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Many Obamacare Consumers Pay More Than They Can Afford For Benefits They Won’t Use

Many Obamacare Consumers Pay More Than They Can Afford For Benefits They Won’t Use

On average, a healthy 30-year old will pay almost twice as much for an Obamacare bronze plan as he or she will for a short term health insurance plan.1 One factor in the high price of Obamacare is that even entry-level bronze plans must cover ten specific health benefits, from office visits to prenatal care to psychology services. While extensive coverage makes sense for those who will use these services, many consumers are paying high premiums for Obamacare plans that include benefits they neither need nor can afford. For these consumers, a short term health insurance plan can be a smart alternative.

Under the Affordable Care Act, Obamacare marketplace plans must cover what are deemed ten essential health benefits. They include:

  • Outpatient care
  • Trips to the emergency room
  • Treatment in the hospital for inpatient care
  • Pre and post-natal care
  • Mental health and substance abuse
  • Prescription drugs
  • Physical and occupational therapy, speech-language pathology, psychiatric rehabilitation
  • Lab tests
  • Preventive services including counseling, screening and vaccines; care for managing a chronic disease
  • Pediatric services including dental care and vision care for kids

These ten essential benefits come at price. The average premium for a 30-year old purchasing a bronze level plan is $243.40 a month.2 For the individual seeking treatment for substance abuse, the expectant mother, or the athlete in need of physical therapy, Obamacare will provide coverage. Similarly, for someone who engages in high-risk activities like rodeo riding or contact sports, where injuries may require extensive therapy, an Obamacare plan may be the expensive but right choice.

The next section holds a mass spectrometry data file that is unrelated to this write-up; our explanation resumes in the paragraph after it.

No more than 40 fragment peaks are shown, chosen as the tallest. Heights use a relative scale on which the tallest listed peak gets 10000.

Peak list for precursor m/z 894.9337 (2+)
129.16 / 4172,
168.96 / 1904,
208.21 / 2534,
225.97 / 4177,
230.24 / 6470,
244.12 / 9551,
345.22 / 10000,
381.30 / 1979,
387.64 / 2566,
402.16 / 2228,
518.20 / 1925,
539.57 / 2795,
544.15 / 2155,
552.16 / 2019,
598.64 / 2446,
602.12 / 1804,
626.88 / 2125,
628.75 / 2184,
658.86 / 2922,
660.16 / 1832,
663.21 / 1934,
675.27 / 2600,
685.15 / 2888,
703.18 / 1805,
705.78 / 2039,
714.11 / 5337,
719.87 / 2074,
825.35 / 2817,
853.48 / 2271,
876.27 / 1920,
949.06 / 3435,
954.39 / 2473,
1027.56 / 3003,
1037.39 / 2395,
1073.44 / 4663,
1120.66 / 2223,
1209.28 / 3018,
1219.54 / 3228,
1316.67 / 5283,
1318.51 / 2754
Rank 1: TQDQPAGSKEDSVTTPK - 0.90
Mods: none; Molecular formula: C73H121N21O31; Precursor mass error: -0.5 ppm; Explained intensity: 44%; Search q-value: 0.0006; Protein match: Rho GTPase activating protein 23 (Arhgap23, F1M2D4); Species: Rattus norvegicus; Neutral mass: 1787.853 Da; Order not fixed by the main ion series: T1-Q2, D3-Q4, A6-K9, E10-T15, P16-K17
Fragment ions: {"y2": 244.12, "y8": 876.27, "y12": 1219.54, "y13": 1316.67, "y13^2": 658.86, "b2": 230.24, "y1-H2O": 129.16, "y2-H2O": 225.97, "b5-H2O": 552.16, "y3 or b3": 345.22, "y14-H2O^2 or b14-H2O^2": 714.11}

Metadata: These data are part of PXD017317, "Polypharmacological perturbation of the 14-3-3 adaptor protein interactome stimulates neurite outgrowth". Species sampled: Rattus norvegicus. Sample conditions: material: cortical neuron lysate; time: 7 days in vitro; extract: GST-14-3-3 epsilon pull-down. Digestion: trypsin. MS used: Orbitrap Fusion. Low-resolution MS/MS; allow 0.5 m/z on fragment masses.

But what about the individual who is in good health and doesn’t pursue risky sports or have expensive pre-existing conditions ? These consumers may not always need or desire prenatal, pediatric, mental health, or substance abuse care and an Obamacare plan represents an expensive premium with many insurance benefits that will go unused.

Short Term health insurance streamlines benefits, focusing on key services—doctor/specialist visits, emergency room services, hospital treatment, and lab tests. Note that these services are among the same benefits required by Obamacare. In addition, short term health plans often offer discount cards for prescriptions and dental care. And they maintain deductibles and out-of pocket caps that are within the same range as an Obamacare bronze plan, but for a significantly lower premium. The average monthly premium for a 30-year old male purchasing a short term health plan is $109.71, and $138.04 for a 30-year old female, a savings of 49 percent over a bronze plan.3

Because short term health insurance is not a marketplace plan, an individual may be subject to the Obamacare tax penalty. However, there are a number of exceptions to the tax that consumers can explore and, even with the tax, short term health can be less expensive than Obamacare.

For those in generally good health, the Obamacare benefits comes at a high price, one many cannot afford. For these consumers, a short term health plan can provide the health benefits they need at a price they can afford.

  1. Premium Data for 2016 Shows that Term Health Insurance Costs 49 Percent Less than Obamacare for Younger Enrollees, AgileHealthInsurance Report, November 19, 2015.
  2. Id.
  3. Id.